I’ve always loved Timothy Keller’s writing and Prayer: Experiencing Awe and Intimacy with God is no exception. It is a rich theological resource, drawing on the wisdom of theologians like Calvin, Luther and Augustine. The book begins with an appeal to recognise the necessity of prayer as the means of knowing God better, which “is what we must have above all if we are to face life in any circumstance”. Keller analyses various perspectives on prayer across the ages, comparing how different religions have treated prayer – an approach I haven’t encountered in other books on prayer. In doing so, he highlights how Christian prayer is unique in that we are communicating with a God who is personally involved in the lives of his people. The strength of Keller’s exploration of prayer is his use of Scripture to show how God has made himself known to us, and through Jesus, has given us the means to prayer and modeled for us how to pray. It is highly practical, academically stimulating and biblically grounded, ultimately reflecting the unique privilege we have to pray to a God who knows us intimately and hears and answers our prayers according to his perfect will.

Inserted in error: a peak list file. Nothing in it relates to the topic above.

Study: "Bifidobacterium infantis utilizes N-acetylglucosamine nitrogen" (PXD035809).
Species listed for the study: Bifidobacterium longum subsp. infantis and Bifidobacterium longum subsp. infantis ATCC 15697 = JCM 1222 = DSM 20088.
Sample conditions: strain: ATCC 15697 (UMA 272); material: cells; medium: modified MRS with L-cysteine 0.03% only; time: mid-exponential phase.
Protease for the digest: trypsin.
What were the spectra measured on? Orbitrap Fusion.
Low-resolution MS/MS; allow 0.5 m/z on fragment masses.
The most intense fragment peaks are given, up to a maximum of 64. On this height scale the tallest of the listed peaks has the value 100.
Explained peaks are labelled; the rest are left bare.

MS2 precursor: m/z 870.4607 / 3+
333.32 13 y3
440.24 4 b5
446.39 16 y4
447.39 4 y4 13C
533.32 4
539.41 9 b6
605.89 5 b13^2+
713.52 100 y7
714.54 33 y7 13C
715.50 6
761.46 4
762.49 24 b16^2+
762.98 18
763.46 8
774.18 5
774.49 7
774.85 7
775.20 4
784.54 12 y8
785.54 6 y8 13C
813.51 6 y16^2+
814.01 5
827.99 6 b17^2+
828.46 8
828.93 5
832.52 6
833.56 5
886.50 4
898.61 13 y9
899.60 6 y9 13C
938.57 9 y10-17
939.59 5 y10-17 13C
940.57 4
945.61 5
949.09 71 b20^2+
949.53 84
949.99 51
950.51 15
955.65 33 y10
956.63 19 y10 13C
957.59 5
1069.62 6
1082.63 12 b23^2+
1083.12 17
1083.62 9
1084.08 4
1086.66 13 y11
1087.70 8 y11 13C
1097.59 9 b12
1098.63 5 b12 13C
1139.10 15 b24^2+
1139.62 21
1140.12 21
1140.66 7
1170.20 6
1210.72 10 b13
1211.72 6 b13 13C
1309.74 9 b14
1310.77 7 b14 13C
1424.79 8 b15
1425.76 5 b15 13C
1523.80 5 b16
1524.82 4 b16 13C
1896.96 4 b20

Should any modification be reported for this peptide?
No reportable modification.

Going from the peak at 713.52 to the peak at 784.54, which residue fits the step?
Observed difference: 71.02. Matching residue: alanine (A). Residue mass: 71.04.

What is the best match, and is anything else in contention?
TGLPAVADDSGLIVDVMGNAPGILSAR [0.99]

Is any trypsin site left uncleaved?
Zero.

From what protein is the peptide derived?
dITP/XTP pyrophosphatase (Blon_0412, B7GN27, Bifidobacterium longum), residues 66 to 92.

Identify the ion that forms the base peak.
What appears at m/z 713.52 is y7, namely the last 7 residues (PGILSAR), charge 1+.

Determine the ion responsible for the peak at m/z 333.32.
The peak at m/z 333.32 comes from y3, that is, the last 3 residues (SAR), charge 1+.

A Man Called Ove by Fredrik Backman (2014, Atria Books)

“We always think there’s enough time to do things with other people. Time to say things to them. And then something happens, and we stand there holding on to words like ‘if’…”cof